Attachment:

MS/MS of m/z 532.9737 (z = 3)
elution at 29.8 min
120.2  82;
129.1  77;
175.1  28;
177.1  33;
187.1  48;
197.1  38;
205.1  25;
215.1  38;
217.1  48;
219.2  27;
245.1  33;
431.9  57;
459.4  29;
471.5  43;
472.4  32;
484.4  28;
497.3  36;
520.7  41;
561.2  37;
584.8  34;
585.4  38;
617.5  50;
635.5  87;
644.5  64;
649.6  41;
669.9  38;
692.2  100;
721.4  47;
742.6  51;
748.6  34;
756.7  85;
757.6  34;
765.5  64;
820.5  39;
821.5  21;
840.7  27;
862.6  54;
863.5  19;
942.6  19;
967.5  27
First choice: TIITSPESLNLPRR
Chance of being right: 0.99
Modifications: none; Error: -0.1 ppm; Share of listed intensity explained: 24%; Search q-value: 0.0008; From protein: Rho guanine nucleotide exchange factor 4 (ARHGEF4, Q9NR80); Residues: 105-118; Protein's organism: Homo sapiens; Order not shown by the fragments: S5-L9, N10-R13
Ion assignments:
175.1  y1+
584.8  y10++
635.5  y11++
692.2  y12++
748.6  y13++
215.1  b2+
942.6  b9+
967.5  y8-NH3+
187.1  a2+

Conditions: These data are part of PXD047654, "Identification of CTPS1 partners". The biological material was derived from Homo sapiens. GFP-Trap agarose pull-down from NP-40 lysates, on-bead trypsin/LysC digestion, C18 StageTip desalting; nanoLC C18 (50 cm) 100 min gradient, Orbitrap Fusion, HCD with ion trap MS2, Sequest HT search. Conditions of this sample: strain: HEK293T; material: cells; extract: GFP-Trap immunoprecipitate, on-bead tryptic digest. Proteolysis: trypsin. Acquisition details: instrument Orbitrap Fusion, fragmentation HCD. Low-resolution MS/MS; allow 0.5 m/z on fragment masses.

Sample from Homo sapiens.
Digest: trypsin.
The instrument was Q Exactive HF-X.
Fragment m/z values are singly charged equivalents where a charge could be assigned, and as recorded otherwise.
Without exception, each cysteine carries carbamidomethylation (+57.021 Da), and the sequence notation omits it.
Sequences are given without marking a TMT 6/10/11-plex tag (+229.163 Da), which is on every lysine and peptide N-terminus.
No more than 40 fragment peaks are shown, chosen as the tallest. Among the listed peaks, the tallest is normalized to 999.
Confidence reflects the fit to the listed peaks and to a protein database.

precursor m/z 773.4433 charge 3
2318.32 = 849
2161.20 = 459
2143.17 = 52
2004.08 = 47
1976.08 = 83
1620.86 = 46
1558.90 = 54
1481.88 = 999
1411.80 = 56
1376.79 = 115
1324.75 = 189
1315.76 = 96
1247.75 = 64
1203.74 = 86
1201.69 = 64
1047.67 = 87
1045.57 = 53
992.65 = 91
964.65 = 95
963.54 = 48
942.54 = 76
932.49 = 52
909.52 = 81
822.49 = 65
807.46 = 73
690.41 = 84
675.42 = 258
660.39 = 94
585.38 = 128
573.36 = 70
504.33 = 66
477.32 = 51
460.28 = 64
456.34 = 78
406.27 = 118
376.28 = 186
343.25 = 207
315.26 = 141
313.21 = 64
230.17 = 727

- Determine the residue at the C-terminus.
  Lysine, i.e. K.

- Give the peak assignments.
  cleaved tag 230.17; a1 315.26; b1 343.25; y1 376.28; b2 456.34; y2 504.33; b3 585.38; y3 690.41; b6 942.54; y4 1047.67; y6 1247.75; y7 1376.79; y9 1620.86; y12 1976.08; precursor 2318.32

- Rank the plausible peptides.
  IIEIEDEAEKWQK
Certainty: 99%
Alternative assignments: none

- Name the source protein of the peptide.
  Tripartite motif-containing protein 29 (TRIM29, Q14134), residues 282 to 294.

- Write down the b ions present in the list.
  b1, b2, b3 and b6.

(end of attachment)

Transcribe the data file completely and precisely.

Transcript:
MS/MS of m/z 532.9737 (z = 3)
elution at 29.8 min
120.2  82;
129.1  77;
175.1  28;
177.1  33;
187.1  48;
197.1  38;
205.1  25;
215.1  38;
217.1  48;
219.2  27;
245.1  33;
431.9  57;
459.4  29;
471.5  43;
472.4  32;
484.4  28;
497.3  36;
520.7  41;
561.2  37;
584.8  34;
585.4  38;
617.5  50;
635.5  87;
644.5  64;
649.6  41;
669.9  38;
692.2  100;
721.4  47;
742.6  51;
748.6  34;
756.7  85;
757.6  34;
765.5  64;
820.5  39;
821.5  21;
840.7  27;
862.6  54;
863.5  19;
942.6  19;
967.5  27
First choice: TIITSPESLNLPRR
Chance of being right: 0.99
Modifications: none; Error: -0.1 ppm; Share of listed intensity explained: 24%; Search q-value: 0.0008; From protein: Rho guanine nucleotide exchange factor 4 (ARHGEF4, Q9NR80); Residues: 105-118; Protein's organism: Homo sapiens; Order not shown by the fragments: S5-L9, N10-R13
Ion assignments:
175.1  y1+
584.8  y10++
635.5  y11++
692.2  y12++
748.6  y13++
215.1  b2+
942.6  b9+
967.5  y8-NH3+
187.1  a2+

Conditions: These data are part of PXD047654, "Identification of CTPS1 partners". The biological material was derived from Homo sapiens. GFP-Trap agarose pull-down from NP-40 lysates, on-bead trypsin/LysC digestion, C18 StageTip desalting; nanoLC C18 (50 cm) 100 min gradient, Orbitrap Fusion, HCD with ion trap MS2, Sequest HT search. Conditions of this sample: strain: HEK293T; material: cells; extract: GFP-Trap immunoprecipitate, on-bead tryptic digest. Proteolysis: trypsin. Acquisition details: instrument Orbitrap Fusion, fragmentation HCD. Low-resolution MS/MS; allow 0.5 m/z on fragment masses.

Sample from Homo sapiens.
Digest: trypsin.
The instrument was Q Exactive HF-X.
Fragment m/z values are singly charged equivalents where a charge could be assigned, and as recorded otherwise.
Without exception, each cysteine carries carbamidomethylation (+57.021 Da), and the sequence notation omits it.
Sequences are given without marking a TMT 6/10/11-plex tag (+229.163 Da), which is on every lysine and peptide N-terminus.
No more than 40 fragment peaks are shown, chosen as the tallest. Among the listed peaks, the tallest is normalized to 999.
Confidence reflects the fit to the listed peaks and to a protein database.

precursor m/z 773.4433 charge 3
2318.32 = 849
2161.20 = 459
2143.17 = 52
2004.08 = 47
1976.08 = 83
1620.86 = 46
1558.90 = 54
1481.88 = 999
1411.80 = 56
1376.79 = 115
1324.75 = 189
1315.76 = 96
1247.75 = 64
1203.74 = 86
1201.69 = 64
1047.67 = 87
1045.57 = 53
992.65 = 91
964.65 = 95
963.54 = 48
942.54 = 76
932.49 = 52
909.52 = 81
822.49 = 65
807.46 = 73
690.41 = 84
675.42 = 258
660.39 = 94
585.38 = 128
573.36 = 70
504.33 = 66
477.32 = 51
460.28 = 64
456.34 = 78
406.27 = 118
376.28 = 186
343.25 = 207
315.26 = 141
313.21 = 64
230.17 = 727

- Determine the residue at the C-terminus.
  Lysine, i.e. K.

- Give the peak assignments.
  cleaved tag 230.17; a1 315.26; b1 343.25; y1 376.28; b2 456.34; y2 504.33; b3 585.38; y3 690.41; b6 942.54; y4 1047.67; y6 1247.75; y7 1376.79; y9 1620.86; y12 1976.08; precursor 2318.32

- Rank the plausible peptides.
  IIEIEDEAEKWQK
Certainty: 99%
Alternative assignments: none

- Name the source protein of the peptide.
  Tripartite motif-containing protein 29 (TRIM29, Q14134), residues 282 to 294.

- Write down the b ions present in the list.
  b1, b2, b3 and b6.